DES MOINES, Iowa — Following a nearly two-month hiatus due to the spread of COVID-19, state legislators returned to the Capitol on Wednesday to resume budget talks and virus safety.
While Republicans control both chambers of the Iowa Legislature, Democratic leaders are looking for more transparency in reporting coronavirus outbreaks.
"We do a better job of informing parents of lice outbreaks and strep throat
outbreaks in our classrooms then the governor has done in informing Iowans of the number of COVID cases and where they are occurring," said Senante Minority Leader Janet Petersen, D-Des Moines. "And that has to stop."
The legislative session was suspended on March 16.
Safety precautions expected implemented at the Iowa State Capitol include:
- Encouraging members and staff to stay home if they are sick, have a fever or any symptoms, or have compromised immune systems.
- Requiring staff members and the public to undergo a health screening before entering the Capitol.
- Recommending that all individuals follow social distancing guidelines issued by the Department of Public Health.
- Recommending the use of face masks when unable to properly social distance, as recommended by the CDC. Face masks will be provided to those who want one.
- Deploying hand sanitizer stations throughout the Capitol, at entrances to the building, and the House and Senate chambers.
- Limiting individuals on the House floor to only Representatives and necessary staff as deemed appropriate by supervisors.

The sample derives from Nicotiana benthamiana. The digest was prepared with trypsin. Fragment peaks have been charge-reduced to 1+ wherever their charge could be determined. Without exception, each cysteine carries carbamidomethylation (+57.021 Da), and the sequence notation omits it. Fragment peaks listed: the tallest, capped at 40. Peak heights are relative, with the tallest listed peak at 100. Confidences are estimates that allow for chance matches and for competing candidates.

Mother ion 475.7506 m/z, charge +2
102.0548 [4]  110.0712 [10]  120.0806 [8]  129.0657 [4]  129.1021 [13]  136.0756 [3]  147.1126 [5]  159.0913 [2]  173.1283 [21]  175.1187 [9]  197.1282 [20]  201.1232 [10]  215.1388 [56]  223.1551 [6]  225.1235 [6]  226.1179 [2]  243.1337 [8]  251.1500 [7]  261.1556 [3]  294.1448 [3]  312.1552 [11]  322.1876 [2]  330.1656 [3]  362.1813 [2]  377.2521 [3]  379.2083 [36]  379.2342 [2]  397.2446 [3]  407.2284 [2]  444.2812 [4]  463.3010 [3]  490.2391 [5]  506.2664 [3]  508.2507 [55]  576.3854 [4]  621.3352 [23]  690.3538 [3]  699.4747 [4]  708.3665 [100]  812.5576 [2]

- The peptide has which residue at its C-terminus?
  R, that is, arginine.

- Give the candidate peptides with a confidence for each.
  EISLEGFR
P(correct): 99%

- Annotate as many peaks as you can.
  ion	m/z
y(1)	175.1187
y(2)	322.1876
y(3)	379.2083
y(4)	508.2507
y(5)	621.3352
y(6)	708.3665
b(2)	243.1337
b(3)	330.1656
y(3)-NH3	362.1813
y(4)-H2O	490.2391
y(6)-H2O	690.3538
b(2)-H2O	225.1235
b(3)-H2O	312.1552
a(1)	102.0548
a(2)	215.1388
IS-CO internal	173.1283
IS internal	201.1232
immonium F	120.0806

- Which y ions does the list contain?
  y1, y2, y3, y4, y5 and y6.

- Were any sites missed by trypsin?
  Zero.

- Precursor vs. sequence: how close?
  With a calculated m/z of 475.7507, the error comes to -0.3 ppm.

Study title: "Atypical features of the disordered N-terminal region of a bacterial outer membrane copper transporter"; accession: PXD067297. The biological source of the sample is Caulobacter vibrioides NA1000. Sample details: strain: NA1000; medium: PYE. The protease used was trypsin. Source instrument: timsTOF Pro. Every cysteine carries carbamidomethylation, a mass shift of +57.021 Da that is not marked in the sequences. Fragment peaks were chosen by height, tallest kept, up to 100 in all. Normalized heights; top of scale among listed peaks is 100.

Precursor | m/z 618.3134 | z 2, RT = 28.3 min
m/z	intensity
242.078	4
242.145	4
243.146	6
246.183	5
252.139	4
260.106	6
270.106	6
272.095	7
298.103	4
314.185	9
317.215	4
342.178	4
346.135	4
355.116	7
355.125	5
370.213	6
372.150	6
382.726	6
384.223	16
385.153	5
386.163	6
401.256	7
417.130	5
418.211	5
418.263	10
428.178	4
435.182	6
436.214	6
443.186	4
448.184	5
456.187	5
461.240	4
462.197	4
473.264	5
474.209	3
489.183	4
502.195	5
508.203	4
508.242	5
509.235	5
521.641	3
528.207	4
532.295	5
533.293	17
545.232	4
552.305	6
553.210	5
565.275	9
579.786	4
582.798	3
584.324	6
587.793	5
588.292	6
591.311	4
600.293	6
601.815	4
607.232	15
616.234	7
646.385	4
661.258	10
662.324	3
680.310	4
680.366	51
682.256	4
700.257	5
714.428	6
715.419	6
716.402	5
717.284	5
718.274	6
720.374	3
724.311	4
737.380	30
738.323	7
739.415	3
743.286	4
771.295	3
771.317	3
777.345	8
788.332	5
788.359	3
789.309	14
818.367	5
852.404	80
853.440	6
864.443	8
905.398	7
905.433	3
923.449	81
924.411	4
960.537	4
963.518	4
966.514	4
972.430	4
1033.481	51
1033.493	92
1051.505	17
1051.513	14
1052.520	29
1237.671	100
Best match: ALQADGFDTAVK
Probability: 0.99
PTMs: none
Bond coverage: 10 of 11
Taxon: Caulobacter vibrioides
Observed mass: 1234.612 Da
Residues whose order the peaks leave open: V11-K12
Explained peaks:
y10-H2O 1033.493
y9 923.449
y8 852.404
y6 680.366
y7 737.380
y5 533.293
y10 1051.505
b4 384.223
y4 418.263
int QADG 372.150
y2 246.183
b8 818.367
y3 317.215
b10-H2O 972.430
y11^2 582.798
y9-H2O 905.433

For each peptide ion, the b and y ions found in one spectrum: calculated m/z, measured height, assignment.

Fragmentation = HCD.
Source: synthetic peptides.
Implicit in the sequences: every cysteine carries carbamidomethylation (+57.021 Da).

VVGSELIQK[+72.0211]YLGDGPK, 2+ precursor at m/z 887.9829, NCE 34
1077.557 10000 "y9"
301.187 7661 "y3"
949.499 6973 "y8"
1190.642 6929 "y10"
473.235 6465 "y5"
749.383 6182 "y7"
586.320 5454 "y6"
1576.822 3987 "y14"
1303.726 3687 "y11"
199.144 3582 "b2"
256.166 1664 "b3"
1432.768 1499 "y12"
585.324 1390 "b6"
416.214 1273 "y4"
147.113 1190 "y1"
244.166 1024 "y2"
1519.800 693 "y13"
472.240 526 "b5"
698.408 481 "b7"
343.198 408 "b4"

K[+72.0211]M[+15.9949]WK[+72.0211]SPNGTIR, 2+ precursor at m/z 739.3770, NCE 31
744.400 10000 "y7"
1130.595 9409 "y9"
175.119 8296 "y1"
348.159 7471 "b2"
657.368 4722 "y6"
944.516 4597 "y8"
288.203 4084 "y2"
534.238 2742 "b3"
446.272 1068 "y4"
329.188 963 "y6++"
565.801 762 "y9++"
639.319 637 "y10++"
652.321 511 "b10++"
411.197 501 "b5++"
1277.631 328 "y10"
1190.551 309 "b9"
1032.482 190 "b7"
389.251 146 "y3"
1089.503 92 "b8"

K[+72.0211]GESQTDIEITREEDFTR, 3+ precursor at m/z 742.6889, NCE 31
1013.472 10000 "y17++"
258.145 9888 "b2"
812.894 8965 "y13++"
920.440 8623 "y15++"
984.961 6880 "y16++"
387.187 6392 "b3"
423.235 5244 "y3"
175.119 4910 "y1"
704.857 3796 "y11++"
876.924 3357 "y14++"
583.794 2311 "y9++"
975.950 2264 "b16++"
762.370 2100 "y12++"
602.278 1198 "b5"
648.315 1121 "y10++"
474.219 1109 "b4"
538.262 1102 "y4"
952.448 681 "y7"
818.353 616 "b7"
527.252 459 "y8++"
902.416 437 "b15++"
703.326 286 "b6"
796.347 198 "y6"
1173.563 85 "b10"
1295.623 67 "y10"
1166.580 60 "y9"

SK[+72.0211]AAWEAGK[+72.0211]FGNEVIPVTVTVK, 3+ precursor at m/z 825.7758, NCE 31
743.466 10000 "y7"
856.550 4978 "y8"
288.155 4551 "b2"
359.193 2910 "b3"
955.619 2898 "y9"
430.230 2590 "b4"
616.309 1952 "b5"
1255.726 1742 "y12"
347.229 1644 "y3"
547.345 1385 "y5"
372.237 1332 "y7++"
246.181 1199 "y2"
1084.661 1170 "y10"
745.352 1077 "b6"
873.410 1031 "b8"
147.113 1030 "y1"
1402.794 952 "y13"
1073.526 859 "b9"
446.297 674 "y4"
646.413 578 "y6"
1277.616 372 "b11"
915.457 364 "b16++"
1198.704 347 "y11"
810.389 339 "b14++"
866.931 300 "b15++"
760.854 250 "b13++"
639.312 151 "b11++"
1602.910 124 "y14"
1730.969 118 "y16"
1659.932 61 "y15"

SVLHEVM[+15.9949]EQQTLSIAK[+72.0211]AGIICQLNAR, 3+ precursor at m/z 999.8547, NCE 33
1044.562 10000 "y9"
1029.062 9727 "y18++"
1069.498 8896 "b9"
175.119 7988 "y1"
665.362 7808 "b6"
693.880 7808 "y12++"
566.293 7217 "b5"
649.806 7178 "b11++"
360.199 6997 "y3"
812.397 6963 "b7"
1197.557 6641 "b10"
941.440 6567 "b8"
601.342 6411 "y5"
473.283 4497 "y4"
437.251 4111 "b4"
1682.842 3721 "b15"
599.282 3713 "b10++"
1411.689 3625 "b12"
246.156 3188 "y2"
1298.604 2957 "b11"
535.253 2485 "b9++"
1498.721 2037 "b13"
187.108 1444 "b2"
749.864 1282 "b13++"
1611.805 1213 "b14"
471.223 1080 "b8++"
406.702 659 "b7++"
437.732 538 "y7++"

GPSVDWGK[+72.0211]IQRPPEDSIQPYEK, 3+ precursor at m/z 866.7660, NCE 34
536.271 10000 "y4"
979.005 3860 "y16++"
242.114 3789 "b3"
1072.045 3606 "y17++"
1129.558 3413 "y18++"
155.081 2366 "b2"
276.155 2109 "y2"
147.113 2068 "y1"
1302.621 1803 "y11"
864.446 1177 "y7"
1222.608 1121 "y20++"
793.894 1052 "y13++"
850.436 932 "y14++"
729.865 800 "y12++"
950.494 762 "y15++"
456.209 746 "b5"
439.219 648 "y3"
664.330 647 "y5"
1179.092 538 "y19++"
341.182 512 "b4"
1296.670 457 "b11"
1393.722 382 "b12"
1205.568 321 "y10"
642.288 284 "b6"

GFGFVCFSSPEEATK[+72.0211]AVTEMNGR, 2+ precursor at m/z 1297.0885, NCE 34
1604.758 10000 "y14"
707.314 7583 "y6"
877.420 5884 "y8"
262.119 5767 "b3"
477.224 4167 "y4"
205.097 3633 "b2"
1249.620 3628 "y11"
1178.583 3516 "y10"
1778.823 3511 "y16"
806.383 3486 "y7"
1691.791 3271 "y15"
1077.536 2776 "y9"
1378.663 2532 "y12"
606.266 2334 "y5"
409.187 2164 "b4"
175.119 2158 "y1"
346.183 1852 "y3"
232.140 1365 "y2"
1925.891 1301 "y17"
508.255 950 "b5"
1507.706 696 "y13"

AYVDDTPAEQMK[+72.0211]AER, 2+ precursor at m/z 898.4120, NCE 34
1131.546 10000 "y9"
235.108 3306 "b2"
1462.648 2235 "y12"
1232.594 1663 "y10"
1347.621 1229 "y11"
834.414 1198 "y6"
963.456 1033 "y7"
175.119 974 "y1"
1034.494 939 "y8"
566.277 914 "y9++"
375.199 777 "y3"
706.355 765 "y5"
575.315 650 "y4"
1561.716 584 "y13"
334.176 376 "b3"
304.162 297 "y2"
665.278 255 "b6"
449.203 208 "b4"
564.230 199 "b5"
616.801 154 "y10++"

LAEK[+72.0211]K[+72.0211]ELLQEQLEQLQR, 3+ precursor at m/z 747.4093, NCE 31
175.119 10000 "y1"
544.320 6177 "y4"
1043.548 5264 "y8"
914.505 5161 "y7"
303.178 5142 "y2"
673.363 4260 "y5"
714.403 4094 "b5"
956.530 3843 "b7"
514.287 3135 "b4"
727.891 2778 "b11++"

Temperature scans are also being administered.
Lawmakers are hoping increased live-streaming capabilities will help Iowans stay informed while adhering to social distancing.
"With not as many people wanting or able to come down to the Capitol, we wanted to live-stream more of our meetings so that people can stay home and still follow what we're doing here at the Capitol," said Senate Majority Leader Jack Whitver, R-Ankeny. "That's probably the biggest change that people will notice is we're using the chamber for smaller committee meetings. "
Here are some top issues scheduled for debate by House Majority Leader Matt Windschitl, R-Missouri Valley:
- Abortion Amendment: Says the Iowa Constitution does not protect the right to abortion, reversing a Supreme Court decision justices decided to write into law. That power is given to the legislative branch. "This amendment is about restoring our system of checks and balances," Communications Director for the Iowa House Republicans Colin Tadlock said.
- Tobacco Age: A bill that increases the legal age to buy tobacco from 18 to 21.
- Felon Voting Rights: Restoring the rights of certain convicted felons to vote.
- Broadband Expansion: This is part of the Governor's Empower Rural Iowa Act.